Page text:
For over a decade now, UPS delivery trucks in the USA have avoided making left turns. Analysis of tracking system data found that eliminating left turns – which often left the vehicle idling at an intersection for significant periods of time – would save time and gasoline. This is exactly the sort of insight that allows a company to change things for the better, but it can be really tough to find no matter how much data is available to you.
I honestly can’t remember how I came to see this video. It features Katy Woodrow-Hill, the head of planning at Dare, describing her top four tips on becoming a ‘doing’ brand. But I thought the ideas were well worth repeating here.
In a recent post on iMedia Connection, Millward Brown Optimor’s Pandora Lycouri and Dmitri Seredenko conclude that Samsung can’t buy love. In “Can Samsung Buy Love?” they contend that simply outspending Apple is not going to overturn the strong emotional connection with users that Apple has earned through consistent innovation and iconic style. Maybe not, but it might help Samsung charge a price premium over other brands.
My friend and colleague Erik du Plessis once observed to me that “survival of the fittest” was really a misnomer and that it should be “death of the least fit.” As he noted, the lion gets up every morning knowing that it just needs to be faster than the slowest buck, and the buck wakes up knowing it just needs to be faster than the slowest in its herd.
His comments are entirely relevant to the analysis presented by Chemi in Bloomberg Businessweek. Companies and brands do not need to be the best in their industry to survive, they simply need not to be the worst. However, another factor not considered by Chemi’s analysis was price. If a brand wants to command a price premium it needs to offer a better than average experience and be seen as different in a good way.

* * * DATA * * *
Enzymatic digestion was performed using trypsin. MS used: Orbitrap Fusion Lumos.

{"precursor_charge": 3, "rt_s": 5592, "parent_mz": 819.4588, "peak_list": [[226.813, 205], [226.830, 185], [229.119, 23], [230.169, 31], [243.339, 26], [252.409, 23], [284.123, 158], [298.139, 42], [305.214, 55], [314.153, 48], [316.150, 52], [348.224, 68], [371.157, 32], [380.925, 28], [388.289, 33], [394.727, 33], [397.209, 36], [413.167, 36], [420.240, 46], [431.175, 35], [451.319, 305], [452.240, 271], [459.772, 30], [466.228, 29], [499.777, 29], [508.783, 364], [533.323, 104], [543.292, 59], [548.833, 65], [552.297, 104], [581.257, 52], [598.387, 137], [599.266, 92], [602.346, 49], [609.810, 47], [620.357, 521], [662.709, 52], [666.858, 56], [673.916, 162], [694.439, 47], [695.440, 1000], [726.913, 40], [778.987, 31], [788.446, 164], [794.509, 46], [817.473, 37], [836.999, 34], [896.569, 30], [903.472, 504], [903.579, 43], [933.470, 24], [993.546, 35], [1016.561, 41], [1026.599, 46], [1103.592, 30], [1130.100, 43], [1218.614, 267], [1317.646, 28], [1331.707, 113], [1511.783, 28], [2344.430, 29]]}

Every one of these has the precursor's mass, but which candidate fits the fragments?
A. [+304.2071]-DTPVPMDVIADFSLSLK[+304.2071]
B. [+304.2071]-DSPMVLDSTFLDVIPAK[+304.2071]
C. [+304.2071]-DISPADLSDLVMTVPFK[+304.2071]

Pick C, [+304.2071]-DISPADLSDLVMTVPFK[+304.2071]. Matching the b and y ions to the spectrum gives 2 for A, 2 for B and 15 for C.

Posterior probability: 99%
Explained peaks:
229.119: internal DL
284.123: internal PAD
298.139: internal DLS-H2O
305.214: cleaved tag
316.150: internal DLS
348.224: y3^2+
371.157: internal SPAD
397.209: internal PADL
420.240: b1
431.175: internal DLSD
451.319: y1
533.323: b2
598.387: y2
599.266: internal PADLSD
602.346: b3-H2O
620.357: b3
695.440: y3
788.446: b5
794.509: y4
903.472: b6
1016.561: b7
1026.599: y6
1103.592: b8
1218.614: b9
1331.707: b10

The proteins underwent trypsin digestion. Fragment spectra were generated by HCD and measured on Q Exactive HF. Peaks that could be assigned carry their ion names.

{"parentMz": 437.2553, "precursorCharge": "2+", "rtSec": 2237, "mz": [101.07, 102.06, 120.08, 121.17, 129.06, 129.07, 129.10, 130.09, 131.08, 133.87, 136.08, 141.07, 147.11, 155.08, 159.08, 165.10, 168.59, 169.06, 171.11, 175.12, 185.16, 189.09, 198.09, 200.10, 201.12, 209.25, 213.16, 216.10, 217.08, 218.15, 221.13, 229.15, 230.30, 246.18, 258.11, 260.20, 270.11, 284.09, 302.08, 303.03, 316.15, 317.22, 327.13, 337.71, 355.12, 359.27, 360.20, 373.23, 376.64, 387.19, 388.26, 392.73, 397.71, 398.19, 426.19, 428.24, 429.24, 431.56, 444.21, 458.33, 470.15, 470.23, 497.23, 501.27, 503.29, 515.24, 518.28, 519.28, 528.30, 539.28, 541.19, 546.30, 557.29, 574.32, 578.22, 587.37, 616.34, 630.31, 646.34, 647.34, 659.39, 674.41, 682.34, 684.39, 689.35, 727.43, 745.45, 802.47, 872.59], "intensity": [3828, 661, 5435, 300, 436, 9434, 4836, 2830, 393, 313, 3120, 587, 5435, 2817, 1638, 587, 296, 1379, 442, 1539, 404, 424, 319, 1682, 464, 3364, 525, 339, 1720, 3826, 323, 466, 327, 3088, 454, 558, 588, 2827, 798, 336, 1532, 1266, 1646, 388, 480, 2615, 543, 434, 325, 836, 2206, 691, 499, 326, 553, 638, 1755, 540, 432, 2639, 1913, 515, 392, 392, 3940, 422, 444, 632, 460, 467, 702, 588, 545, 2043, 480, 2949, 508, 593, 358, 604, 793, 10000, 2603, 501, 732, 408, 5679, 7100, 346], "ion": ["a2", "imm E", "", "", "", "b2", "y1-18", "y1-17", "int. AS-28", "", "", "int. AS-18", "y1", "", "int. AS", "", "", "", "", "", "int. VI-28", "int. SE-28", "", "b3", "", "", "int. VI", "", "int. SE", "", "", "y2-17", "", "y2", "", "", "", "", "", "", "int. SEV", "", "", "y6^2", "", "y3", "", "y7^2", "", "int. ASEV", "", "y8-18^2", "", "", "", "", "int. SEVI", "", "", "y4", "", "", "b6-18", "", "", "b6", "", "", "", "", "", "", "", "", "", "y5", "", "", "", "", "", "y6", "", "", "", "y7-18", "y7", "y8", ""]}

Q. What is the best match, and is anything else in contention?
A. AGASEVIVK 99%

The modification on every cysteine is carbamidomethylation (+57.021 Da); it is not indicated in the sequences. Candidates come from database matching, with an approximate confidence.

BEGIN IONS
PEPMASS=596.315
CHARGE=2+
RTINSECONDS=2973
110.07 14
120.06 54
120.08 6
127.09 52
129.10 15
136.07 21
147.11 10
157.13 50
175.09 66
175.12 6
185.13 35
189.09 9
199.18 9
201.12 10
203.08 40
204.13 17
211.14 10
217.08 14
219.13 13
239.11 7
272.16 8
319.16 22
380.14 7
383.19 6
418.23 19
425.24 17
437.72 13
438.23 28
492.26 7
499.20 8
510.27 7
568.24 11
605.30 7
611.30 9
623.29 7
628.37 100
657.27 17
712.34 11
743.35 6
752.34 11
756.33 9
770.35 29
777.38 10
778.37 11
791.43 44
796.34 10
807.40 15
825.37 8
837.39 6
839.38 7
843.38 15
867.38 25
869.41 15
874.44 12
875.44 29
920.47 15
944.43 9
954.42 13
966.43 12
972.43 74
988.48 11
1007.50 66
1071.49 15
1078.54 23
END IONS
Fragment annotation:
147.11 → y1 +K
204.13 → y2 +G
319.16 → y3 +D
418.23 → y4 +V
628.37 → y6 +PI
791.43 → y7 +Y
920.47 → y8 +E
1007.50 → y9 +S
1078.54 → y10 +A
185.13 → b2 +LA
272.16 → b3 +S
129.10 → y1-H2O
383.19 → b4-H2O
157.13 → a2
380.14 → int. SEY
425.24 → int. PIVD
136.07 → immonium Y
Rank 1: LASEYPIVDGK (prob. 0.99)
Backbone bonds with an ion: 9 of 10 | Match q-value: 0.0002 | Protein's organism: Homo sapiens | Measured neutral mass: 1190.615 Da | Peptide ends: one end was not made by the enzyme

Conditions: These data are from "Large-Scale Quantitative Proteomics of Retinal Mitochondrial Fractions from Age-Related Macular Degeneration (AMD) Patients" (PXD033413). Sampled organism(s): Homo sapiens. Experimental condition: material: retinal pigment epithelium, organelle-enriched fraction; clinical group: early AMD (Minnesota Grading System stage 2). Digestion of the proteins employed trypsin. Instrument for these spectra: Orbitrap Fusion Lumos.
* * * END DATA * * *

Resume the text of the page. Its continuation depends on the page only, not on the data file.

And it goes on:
If all the companies in a product or service category are viewed badly by consumers, then it may not matter if they are dissatisfied with their current choice since they have no obvious alternative. Lacking alternatives they simple have to tough it out, getting more disgruntled and resentful the longer the poor experience continues. Particularly where service contracts or annual fees are involved, people will have limited opportunities to switch and prior experience of changing provider may prove painful and futile. Of course, from the company viewpoint it is a great business model to have customers who feel trapped and feel they have nowhere to go. You can squeeze as much profit out of them as possible… until, that is, someone comes up with a better offer.